The One Thing You Need Before You Have Sex With Someone

It's pretty easy.

Knowing to have sex with someone only if they want to have sex with you should be a no-brainer. But with 1 in 5 college women (and men, too) the victim of sexual assault or rape, too many people aren't getting it. 

Thankfully, women's health care provider Planned Parenthood devised a string of videos that explain "Consent 101," in other words, how to know it's OK to have sex with someone — from checking in to see if the person is OK with what's happening to understanding body language — and they're much more real than the ones your university made you watch as a freshman. 

Though it may seem self-explanatory, the lines can get blurred, but with the understanding of this one thing, they don't have to. 

It's consent. 

According to the video, "consent means that both parties are really, truly into what's going on. This means no one is being guilted or pressured into doing anything."


"Some people think it's not rape unless someone is fighting, screaming or someone yelling no. But that's not always the case," the host says.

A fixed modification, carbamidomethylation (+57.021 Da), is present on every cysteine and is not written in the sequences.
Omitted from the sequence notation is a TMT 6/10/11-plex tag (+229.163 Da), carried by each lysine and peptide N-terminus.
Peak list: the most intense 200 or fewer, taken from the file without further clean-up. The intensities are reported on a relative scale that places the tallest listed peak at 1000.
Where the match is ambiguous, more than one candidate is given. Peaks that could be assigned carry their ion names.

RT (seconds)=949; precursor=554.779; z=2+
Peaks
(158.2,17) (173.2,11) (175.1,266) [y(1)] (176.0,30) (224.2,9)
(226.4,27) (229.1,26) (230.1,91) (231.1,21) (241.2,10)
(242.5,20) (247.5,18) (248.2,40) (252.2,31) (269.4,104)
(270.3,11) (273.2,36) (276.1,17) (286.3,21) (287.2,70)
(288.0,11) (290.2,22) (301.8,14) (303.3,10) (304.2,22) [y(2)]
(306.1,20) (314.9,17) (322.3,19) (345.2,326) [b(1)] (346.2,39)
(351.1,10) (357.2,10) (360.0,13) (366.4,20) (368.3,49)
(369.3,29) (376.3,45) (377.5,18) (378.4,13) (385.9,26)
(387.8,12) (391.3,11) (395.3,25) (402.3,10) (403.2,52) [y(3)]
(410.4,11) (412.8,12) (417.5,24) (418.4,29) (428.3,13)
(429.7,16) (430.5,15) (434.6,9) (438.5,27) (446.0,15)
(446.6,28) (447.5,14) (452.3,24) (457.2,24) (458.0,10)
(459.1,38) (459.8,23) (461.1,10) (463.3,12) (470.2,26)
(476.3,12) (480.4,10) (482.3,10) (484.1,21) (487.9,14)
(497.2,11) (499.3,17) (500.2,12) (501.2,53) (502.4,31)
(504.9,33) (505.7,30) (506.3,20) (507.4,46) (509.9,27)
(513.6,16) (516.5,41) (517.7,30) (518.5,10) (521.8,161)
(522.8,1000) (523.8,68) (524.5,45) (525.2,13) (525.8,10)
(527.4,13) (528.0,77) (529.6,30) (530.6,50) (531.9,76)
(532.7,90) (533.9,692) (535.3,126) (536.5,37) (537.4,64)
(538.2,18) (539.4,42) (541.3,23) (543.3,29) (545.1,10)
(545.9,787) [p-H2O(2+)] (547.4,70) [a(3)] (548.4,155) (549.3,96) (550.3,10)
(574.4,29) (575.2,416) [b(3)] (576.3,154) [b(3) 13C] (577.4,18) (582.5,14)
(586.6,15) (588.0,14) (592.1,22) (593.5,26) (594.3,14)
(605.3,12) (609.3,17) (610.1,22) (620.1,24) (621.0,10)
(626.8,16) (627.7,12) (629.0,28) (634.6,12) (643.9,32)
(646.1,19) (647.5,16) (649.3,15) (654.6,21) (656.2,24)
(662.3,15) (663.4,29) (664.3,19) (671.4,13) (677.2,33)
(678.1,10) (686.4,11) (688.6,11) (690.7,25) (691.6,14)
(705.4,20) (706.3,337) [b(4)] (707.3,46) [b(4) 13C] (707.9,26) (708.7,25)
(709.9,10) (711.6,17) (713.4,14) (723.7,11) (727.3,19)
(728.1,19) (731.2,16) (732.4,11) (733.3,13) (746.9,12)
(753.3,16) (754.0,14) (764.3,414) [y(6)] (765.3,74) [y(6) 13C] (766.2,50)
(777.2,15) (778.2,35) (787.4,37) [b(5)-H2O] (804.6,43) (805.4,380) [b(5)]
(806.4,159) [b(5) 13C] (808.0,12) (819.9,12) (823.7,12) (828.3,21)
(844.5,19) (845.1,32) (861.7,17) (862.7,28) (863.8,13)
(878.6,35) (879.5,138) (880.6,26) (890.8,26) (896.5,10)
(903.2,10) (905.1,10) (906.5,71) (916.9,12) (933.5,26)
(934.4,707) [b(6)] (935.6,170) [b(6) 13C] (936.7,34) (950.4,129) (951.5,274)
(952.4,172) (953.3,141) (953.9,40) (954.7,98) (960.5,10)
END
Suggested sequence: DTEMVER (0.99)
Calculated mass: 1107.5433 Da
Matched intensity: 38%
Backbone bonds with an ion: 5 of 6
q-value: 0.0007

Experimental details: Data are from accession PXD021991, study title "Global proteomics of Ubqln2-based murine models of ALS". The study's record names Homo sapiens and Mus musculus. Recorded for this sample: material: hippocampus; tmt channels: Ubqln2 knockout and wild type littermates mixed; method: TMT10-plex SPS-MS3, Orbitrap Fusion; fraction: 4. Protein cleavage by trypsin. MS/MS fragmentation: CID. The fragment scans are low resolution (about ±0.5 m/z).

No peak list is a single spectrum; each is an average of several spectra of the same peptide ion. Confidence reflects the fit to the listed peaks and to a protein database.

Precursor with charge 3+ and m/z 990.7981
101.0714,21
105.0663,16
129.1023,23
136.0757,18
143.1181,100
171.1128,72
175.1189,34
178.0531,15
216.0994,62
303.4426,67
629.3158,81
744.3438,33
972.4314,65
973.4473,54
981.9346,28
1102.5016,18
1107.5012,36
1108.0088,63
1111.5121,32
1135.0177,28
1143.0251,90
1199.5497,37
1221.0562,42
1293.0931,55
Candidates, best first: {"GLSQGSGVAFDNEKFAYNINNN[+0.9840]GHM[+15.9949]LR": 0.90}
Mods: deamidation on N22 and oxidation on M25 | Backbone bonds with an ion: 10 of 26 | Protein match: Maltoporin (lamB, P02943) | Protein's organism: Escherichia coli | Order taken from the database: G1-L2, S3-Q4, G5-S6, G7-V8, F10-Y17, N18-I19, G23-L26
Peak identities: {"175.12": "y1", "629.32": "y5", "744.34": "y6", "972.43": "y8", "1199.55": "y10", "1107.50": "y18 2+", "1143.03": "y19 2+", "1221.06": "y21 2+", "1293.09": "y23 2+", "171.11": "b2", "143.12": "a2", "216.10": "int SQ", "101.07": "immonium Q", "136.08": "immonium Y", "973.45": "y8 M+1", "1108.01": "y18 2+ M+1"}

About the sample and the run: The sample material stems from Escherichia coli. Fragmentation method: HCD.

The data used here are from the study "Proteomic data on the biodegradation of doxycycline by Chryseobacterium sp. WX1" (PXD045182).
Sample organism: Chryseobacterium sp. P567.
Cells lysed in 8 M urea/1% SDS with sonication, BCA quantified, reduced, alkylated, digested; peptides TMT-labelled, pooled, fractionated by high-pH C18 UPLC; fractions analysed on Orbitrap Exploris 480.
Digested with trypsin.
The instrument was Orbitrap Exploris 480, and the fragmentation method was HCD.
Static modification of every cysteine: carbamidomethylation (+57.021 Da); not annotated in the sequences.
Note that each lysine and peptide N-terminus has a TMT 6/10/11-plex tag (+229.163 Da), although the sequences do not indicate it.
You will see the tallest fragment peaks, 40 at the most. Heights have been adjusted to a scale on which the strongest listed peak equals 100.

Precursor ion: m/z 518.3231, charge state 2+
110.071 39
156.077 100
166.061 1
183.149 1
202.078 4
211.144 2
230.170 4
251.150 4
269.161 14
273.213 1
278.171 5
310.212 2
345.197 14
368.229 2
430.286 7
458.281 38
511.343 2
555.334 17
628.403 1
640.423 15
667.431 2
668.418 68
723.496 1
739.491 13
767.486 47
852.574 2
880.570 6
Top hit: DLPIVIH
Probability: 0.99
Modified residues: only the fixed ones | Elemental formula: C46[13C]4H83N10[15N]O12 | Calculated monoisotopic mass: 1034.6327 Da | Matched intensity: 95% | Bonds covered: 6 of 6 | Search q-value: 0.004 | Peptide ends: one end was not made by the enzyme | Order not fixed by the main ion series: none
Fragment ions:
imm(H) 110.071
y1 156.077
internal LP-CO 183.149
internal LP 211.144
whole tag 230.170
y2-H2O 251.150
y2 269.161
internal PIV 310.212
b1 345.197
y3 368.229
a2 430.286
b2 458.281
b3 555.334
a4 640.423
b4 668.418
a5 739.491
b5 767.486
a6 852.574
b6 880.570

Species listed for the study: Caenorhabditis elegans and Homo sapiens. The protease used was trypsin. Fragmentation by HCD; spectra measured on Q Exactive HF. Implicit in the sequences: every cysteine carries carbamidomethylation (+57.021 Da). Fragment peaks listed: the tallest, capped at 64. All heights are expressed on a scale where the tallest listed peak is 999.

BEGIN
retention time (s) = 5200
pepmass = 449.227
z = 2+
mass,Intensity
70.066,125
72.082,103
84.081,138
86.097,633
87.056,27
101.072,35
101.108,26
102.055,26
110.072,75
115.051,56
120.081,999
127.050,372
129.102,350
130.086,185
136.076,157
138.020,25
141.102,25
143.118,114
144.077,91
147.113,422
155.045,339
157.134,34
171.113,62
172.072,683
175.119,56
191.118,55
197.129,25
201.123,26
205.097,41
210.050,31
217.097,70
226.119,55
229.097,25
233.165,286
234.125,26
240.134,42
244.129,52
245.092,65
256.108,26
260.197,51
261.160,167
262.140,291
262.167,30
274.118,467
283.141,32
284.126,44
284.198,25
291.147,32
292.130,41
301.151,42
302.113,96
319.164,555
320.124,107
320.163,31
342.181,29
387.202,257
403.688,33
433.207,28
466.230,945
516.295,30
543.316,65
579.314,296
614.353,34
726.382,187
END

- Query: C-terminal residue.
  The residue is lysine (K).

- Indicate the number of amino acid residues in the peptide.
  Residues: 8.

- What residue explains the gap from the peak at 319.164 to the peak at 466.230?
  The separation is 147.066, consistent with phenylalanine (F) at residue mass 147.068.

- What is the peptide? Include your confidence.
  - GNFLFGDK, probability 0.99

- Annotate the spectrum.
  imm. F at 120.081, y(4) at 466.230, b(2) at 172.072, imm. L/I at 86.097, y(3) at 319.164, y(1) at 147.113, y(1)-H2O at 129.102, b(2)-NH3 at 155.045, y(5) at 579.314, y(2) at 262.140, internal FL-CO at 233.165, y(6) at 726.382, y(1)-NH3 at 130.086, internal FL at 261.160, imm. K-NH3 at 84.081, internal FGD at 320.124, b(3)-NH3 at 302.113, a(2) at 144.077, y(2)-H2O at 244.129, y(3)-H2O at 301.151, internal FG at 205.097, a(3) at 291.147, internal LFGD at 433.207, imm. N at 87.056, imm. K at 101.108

He goes on to explain that body language is just as an important of an indicator if someone does or doesn't want to have sex as words. Pulling away, unconsciousness or generally not happy about what's happening, even if they themselves agreed to everything else up to that point, is not consent. 

There's misconceptions that consent isn't sexy, but that couldn't be further than the truth. If anything, isn't sex more fun when both people actually want to do it?

Sounds good to us. 

Check out the full video below:

For more tips on how to navigate consent in different situations, such as if the other person looks kinda into it or not into it, check out Planned Parenthood's Consent 101 playlist.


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